Forum to explore animal ethics

November 8, 2018
Dr. Yi Tong
Dr. Shane Drefcinski

How should we treat other (non-human) animals? Do animals’ interests matter? How much weight should we assign to them in our ethical considerations, if at all?

These questions and more will be discussed at a faculty forum, “Animal Ethics and the Point of View of the Universe: Against the Utilitarian Response to Speciesism,” hosted by the University of Wisconsin-Platteville’s College of Liberal Arts and Education on Thursday, Dec. 6 in Room 136 Doudna Hall from 5-6:30 p.m.

At the forum, Dr. Yi Tong, lecturer of philosophy at UW-Platteville, will introduce and criticize the influential utilitarian approach to animal ethics, as represented by the work of Peter Singer, an Australian ethical and political philosopher known for his work in bioethics and animal rights.

“The questions of how we should treat other non-human animals, if animals’ interests matter, and how much weight we should assign to them in our ethical considerations, if at all, are increasingly becoming part of our ethical awareness,” said Tong. “The ethical theory called utilitarianism has provided an influential set of responses to these questions. It argues, as its starting point, that since animals can suffer, we should give their interests equal consideration, equal to those of human beings. This line of thinking has been popular in recent years, both in philosophical community as well as in public discourses. Further, it has been argued that speciesism, the prejudice that bases preferences on species membership, is the last form of human prejudice to be identified (after racism and sexism), and we are on our way to eradicate this prejudice and make further moral progress.”

Drawing on philosopher Bernard Williams’s work, Tong will argue that Singer’s position is grounded in a model of thinking that takes the point of a view of an Impartial Observer who is detached from all human peculiarities yet evaluates “how well the universe goes.” He believes that it is “a point of view of the universe,” from which the only thing that matters is how much suffering the universe contains. However, the utilitarian attempt to build an argument from that point of view is leaving human life altogether.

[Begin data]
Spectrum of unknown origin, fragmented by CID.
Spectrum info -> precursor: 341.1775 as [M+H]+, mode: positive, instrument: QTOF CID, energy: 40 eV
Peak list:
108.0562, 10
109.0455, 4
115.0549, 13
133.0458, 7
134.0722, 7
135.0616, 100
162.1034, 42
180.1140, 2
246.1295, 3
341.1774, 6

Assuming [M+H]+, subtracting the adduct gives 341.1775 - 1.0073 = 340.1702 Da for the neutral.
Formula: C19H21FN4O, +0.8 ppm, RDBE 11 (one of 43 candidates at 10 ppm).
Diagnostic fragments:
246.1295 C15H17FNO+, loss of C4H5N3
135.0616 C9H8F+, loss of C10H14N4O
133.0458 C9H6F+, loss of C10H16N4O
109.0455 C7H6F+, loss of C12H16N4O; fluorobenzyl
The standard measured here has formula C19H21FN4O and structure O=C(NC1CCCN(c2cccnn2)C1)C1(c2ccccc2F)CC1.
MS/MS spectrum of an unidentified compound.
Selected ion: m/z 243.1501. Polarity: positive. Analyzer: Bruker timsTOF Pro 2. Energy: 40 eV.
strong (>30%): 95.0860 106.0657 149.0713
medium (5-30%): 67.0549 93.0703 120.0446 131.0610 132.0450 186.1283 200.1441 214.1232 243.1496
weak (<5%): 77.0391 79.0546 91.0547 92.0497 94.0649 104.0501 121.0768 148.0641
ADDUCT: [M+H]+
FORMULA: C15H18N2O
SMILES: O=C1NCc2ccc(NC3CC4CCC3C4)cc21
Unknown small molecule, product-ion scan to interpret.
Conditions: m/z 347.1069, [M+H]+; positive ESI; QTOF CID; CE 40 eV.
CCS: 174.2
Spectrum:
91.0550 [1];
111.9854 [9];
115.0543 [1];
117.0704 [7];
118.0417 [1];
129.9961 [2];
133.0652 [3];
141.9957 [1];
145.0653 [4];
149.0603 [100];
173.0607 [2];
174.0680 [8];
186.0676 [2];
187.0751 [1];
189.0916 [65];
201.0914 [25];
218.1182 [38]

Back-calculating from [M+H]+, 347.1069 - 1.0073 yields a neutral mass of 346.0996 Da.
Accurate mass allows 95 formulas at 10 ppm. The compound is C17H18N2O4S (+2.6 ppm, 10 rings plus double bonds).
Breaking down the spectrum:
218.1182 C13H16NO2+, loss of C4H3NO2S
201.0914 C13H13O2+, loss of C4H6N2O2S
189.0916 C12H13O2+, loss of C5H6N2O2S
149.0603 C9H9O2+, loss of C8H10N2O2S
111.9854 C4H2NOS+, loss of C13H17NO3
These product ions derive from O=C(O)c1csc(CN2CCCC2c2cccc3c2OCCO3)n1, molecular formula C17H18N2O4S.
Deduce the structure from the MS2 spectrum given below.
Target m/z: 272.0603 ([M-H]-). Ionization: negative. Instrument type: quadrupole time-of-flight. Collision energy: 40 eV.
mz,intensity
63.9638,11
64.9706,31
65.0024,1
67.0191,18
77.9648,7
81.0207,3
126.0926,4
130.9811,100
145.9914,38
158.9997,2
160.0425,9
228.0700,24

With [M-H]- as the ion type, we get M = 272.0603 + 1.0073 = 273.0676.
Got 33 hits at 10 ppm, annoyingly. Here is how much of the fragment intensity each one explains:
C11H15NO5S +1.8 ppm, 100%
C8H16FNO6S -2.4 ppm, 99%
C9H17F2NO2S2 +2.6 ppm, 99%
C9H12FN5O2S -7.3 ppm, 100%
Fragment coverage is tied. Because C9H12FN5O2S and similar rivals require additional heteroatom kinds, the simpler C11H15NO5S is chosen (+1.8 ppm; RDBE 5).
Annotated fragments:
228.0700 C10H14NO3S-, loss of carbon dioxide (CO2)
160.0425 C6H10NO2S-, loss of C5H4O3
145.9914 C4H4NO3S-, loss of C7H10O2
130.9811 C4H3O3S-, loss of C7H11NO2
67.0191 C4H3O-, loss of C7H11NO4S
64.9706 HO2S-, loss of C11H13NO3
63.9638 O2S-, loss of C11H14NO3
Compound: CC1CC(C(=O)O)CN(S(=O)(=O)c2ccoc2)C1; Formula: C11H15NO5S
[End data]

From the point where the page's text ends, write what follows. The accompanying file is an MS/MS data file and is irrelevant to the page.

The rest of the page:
Based on that analysis, Tong will go on to present the main tenets of utilitarian animal ethics, criticize its fundamental assumptions and raise questions about the coherence of utilitarian ethical theory, the nature of ethical dispositions and the possibility of grounding animal ethics in a human point of view. The purpose of his talk is not to propose a new animal ethics, but to show that a popular argument for animal welfare is philosophically unsound.

Following Tong’s discussion, Dr. Shane Drefcinski, professor of philosophy and chair of the Department of Humanities at UW-Platteville, will build upon Tong’s argument by sketching how a virtue-based ethical theory can promote care for animals.

Tong earned a Ph.D. from the University of Minnesota-Twin Cities in 2016. He is currently working on a book manuscript based on his doctoral dissertation, titled “Conceptual Analysis in Jurisprudence: An Essay in Methodology.” Tong’s research interests include philosophy of law, philosophy of language, ethics as well as the philosophy of Ludwig Wittgenstein.

Drefcinski earned a Ph.D. from the University of Minnesota-Twin Cities in 1996 and began teaching at UW-Platteville in 1997. His research interests include ancient philosophy, ethics and the history of philosophy. He has published in “Oxford Studies in Ancient Philosophy,” “International Philosophical Quarterly,” “Apeiron,” “Logos” and Macmillan Publishers’ “Encyclopedia of Science, Technology and Ethics.”

The forum is free and open to university students, faculty, staff and community members. Refreshments will be served.

The LAE Faculty Forum Series, a program instituted in the fall of 2004, is sponsored by UW-Platteville’s College of LAE. The purpose of the forum is to allow faculty to present information in their research areas. Presenters tailor their presentations to a general audience.


Written by: Laurie A. Hamer, University Relations Specialist, College of Liberal Arts and Education, 608-342-6191,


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